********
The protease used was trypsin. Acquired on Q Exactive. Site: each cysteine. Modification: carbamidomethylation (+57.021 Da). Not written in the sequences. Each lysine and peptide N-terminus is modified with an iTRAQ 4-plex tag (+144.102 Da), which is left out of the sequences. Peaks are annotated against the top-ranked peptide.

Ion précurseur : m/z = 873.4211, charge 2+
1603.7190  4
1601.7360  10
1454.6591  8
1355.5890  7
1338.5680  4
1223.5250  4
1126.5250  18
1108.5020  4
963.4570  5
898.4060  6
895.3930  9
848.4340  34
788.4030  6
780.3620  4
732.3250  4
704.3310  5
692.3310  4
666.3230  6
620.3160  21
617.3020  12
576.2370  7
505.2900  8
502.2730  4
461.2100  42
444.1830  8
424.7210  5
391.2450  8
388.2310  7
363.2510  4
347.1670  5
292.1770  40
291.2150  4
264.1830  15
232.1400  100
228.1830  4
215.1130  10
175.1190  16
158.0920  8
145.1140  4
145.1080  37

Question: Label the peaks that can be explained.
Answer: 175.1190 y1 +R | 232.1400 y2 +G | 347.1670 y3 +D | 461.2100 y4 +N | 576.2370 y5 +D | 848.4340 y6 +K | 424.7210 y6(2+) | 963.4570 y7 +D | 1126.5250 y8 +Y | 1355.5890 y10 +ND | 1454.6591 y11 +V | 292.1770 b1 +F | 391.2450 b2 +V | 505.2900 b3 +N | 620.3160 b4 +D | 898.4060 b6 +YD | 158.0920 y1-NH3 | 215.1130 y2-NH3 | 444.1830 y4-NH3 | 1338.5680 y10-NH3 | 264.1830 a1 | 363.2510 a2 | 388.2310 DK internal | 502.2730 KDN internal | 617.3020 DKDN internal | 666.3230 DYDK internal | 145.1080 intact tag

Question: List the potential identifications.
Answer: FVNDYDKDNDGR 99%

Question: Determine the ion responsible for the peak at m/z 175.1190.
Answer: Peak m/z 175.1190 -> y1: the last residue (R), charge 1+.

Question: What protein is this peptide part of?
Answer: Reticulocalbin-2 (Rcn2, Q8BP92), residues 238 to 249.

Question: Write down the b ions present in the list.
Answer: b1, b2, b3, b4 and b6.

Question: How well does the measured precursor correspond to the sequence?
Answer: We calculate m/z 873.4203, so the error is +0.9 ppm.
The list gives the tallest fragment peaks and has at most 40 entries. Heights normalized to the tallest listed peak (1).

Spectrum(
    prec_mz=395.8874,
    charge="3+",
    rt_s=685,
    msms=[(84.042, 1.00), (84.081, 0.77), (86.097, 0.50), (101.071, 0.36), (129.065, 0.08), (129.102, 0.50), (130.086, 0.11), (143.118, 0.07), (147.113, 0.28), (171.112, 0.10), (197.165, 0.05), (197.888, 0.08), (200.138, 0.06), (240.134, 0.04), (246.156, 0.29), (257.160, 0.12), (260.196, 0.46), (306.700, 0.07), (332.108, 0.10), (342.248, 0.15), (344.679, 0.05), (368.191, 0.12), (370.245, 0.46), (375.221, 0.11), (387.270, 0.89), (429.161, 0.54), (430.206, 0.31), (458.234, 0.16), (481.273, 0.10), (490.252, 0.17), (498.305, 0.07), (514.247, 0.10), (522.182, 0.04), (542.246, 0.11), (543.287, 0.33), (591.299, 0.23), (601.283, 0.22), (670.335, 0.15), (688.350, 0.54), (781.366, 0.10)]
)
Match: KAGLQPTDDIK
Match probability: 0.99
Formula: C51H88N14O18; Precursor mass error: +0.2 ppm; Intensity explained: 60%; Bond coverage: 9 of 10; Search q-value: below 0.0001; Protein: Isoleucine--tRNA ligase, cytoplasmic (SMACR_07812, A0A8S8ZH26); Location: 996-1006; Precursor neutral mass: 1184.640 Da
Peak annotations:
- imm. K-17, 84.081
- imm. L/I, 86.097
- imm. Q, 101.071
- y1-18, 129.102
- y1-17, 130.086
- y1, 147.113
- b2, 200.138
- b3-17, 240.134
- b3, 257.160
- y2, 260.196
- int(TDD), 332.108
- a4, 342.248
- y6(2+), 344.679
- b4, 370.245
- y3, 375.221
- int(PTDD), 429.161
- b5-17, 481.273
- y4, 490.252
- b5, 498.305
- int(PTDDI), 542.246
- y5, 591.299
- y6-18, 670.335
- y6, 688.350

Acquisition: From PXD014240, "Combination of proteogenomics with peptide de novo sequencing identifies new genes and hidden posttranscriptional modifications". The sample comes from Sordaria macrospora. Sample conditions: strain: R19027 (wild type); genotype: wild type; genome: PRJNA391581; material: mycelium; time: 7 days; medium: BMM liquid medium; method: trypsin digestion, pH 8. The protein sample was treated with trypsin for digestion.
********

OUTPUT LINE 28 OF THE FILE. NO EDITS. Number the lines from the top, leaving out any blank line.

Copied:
424.7210  5